Saturday, July 22, 2017

Hell No!

  By Rudy Barnes, Jr.

            The concept of hell is mystical, but belief in hell has moral and political implications.  Christians and Muslims who believe that God condemns those of other religions to eternal damnation in hell cannot love their unbelieving neighbors unless they consider that trying to convert them is an act of love.  But proselytizing other believers implies that their religions are false, and that’s an insult.  Is such proselytizing an act of love?  Hell No!

            The greatest commandment to love God and to love our neighbors as we love ourselves—including neighbors of other religions—is supposedly a common word of faith for Jews, Christians and Muslims alike.  It begs the question of whether God condemns all those who are not believers in the one true faith, whichever it is, to eternal damnation.  That would include most people.  Does a God of love and mercy condemn most people to hell?  Hell No!

            In Love Wins, Rob Bell has convincingly argued that there is no credible scriptural evidence in the Old and New Testaments for a Dante-style hell of eternal suffering.  Hell is a creation of the church and has been a powerful negative incentive to attract converts; but it conflicts with the concept of God as a universal and eternal power of love and mercy.

            In the Hebrew Bible God rewarded or punished his chosen people in this world, not the next, based on their obedience to Mosaic Law.  Jesus was a Jew who spoke of how sin can cause misery and suffering in this world, but not of eternal damnation.  Like the Hebrew Bible, the Qur’an emphasizes that God’s rewards require compliance with holy law, but unlike the Hebrew Bible, God’s rewards and punishments come after death in either an eternal heaven or hell.

            If the greatest commandment is indeed a common word of faith for Jews, Christians and Muslims, then it is God’s will that people of all religions and races are reconciled and redeemed by the transforming power of God’s love and mercy.  Satan opposes the will of God and uses the fear of hell to divide and conquer.  Unfortunately, Satan does a convincing imitation of God, and does some of his most convincing work in the church, mosque and in politics.

            Satan may preside over the dark forces of evil in this world, but there is no Biblical evidence that his dark powers extend into the next world.  Hell is real, but it is of our own making here on earth.  We can be assured that after we take our last breath our eternal spirits will be beyond Satan’s reach.  Dante’s Inferno may well have been inspired by the Qur’an, which, unlike the Bible, repeatedly describes hell as a place of eternal damnation for unbelievers.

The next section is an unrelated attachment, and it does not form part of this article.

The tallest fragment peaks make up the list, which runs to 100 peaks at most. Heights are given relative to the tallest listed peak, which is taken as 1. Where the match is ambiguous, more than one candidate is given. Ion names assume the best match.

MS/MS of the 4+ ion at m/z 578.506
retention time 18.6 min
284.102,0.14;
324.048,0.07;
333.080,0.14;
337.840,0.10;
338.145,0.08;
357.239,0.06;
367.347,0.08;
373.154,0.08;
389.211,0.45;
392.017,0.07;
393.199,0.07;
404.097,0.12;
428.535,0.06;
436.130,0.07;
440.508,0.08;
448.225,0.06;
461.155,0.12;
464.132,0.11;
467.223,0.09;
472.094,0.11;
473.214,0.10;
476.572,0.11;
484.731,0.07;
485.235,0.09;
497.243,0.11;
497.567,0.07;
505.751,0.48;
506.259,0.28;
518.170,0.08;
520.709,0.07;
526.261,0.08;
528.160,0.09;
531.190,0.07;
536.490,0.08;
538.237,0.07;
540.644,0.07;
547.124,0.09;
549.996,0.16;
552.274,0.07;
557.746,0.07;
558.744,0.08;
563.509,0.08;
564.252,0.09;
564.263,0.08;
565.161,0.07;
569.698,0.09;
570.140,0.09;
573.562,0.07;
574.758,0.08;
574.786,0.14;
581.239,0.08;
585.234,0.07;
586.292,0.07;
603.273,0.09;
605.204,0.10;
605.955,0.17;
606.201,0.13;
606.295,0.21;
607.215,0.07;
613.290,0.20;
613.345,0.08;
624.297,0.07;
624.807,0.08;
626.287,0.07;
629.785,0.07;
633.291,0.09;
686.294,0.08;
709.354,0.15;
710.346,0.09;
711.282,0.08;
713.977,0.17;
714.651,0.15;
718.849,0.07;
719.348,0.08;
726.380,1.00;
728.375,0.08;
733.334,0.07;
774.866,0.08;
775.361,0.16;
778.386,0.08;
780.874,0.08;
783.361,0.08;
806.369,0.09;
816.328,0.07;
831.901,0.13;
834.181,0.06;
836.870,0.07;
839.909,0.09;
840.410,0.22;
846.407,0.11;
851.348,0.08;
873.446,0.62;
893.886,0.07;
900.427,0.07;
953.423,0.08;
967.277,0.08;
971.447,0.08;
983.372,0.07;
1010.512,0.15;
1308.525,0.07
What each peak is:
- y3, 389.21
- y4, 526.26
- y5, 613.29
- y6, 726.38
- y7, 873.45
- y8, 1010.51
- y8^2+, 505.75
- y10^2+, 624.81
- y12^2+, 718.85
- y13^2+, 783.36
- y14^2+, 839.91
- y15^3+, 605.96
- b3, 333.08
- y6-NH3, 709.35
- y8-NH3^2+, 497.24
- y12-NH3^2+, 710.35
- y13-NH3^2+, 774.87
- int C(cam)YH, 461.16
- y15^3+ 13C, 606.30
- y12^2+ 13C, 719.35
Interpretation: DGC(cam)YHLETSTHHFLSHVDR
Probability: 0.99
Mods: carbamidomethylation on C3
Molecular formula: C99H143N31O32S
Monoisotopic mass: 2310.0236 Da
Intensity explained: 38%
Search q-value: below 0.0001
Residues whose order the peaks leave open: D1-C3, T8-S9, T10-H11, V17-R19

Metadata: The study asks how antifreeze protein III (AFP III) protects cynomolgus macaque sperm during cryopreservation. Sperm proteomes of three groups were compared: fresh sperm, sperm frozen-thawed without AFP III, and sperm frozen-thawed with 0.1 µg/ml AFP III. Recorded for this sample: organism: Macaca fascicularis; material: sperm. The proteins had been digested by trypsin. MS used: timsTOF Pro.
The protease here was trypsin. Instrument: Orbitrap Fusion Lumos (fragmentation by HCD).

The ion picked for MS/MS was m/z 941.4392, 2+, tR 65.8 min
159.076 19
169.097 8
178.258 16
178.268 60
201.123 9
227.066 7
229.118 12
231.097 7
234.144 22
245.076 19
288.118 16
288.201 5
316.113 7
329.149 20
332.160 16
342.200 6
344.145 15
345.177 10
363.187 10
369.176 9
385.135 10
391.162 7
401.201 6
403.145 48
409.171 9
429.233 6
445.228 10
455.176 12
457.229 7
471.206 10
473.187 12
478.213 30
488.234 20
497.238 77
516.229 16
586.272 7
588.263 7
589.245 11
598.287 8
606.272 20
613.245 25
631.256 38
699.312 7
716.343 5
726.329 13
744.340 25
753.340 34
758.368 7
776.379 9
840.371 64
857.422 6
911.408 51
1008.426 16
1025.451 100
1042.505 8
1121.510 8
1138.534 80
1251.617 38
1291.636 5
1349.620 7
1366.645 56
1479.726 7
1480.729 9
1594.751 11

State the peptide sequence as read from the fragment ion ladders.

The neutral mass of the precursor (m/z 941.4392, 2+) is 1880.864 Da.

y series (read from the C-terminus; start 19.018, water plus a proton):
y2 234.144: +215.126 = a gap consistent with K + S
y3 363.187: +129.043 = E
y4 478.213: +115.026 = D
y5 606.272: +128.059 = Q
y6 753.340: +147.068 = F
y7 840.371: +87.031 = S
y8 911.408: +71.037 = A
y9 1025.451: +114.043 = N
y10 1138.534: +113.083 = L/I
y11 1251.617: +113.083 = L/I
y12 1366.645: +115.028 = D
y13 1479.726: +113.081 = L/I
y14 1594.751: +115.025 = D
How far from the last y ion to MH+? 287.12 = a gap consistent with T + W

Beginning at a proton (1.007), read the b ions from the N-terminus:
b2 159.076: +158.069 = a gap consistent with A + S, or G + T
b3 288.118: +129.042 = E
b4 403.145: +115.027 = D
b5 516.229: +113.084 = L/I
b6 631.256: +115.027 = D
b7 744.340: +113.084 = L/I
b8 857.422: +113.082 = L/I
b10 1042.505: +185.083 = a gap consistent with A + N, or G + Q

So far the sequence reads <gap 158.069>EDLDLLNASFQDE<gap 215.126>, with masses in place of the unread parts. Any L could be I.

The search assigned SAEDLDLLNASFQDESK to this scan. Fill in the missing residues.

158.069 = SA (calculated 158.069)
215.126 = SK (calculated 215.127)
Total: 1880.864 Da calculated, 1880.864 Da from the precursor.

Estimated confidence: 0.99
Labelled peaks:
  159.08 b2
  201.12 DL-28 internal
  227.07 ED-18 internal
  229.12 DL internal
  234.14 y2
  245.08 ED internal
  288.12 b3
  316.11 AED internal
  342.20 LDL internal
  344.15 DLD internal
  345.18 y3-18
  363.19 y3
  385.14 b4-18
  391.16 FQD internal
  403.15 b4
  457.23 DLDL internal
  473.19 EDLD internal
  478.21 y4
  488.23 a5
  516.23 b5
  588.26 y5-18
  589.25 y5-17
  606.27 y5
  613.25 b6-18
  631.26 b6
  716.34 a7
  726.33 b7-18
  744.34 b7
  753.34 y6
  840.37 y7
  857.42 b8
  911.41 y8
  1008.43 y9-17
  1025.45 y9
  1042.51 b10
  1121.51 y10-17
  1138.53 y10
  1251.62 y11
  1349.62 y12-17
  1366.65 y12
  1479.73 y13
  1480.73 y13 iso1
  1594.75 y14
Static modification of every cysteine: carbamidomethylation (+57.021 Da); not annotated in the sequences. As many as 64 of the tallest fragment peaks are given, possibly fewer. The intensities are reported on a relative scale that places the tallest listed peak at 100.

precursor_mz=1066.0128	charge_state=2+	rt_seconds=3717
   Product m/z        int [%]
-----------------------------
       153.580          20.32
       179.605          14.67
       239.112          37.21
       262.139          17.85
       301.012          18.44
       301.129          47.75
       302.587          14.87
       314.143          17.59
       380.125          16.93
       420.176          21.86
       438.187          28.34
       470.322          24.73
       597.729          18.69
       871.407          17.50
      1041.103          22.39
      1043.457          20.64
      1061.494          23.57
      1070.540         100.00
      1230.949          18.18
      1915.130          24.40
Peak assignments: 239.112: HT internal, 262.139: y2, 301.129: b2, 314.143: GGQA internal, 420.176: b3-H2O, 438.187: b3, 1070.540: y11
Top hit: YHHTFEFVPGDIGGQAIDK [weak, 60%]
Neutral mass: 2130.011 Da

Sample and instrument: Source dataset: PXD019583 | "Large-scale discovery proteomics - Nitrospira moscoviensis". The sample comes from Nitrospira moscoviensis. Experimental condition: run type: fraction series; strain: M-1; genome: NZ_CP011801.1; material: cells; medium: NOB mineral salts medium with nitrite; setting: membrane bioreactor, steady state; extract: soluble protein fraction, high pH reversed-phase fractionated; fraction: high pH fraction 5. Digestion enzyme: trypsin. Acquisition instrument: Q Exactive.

Throughout the history of Christianity and Islam, each of those religions has asserted that God condemns all unbelievers to hell.  It appears that most Christians and Muslims continue to believe that God condemns those of other religions to hell; and if God does it, so can they.  The result is dangerous religious and political polarization in a world of increasing religious diversity.             

            A caveat to the above is that any assertion about the existence and nature of hell is informed speculation that should be based on scripture interpreted by tradition, experience and reason.   Christians have more flexibility than Muslims on belief in hell due to the ambiguity of Biblical language on the subject, compared to the specificity of language in the Qur’an on hell.              
            Experience and reason dictate that people of faith say Hell No! to religious exclusivism and the condemnation of unbelievers to eternal damnation since that contradicts God’s greatest commandment to love our neighbors of other religions as we love ourselves.  That love command is a common word of faith and a shared religious value that can reconcile and redeem all people of faith in the family of God, and defeat Satan’s will to divide and conquer.     


The Theological Task for United Methodists requires interpreting scripture based on tradition, experience and reason.  See pages 80-91 in The Book of Discipline of the United Methodist Church, 2016 (The United Methodist Publishing House, Nashville Tennessee), posted at

Related commentary posted at

(12/8/14): Religion and Reason
(1/4/15) Religion and New Beginnings: Salvation and Reconciliation in the Family of God  
(1/11/15): The Greatest Commandment: A Common Word of Faith
(2/8/15) Promoting Religion Through Evangelism: Bringing Light or Darkness?
(4/19/15): Jesus: A Prophet, God’s Only Son, or the Logos?
(5/3/15): A Fundamental Problem with Religion
(7/5/15): Reconciliation as a Remedy for Racism and Religious Exclusivism
(7/26/15): Fear and Fundamentalism
(8/30/15): What Is Truth?
(9/20/15) Politics and Religious Polarization
(10/4/15): Faith and Religion: The Same but Different
(11/22/15): Dualism: Satan’s Evil Versus God’s Goodness
(1/2/16): God in Three Concepts
(1/23/16): Who Is My Neighbor?
(1/30/16): The Politics of Loving Our Neighbors as Ourselves
(8/5/16): How Religion Can Bridge Our Political and Cultural Divide
(9/17/16): A Moral Revival to Restore Legitimacy to Our Politics
(11/5/16): Religion, Liberty and Justice at Home and Abroad
(11/26/16): Irreconcilable Differences and the Demise of Democracy
(3/4/17): Ignorance and Reason in Religion and Politics
(5/13/17): Voices of Reason and Hope in the Cacophony over Religion, Human Rights and Politics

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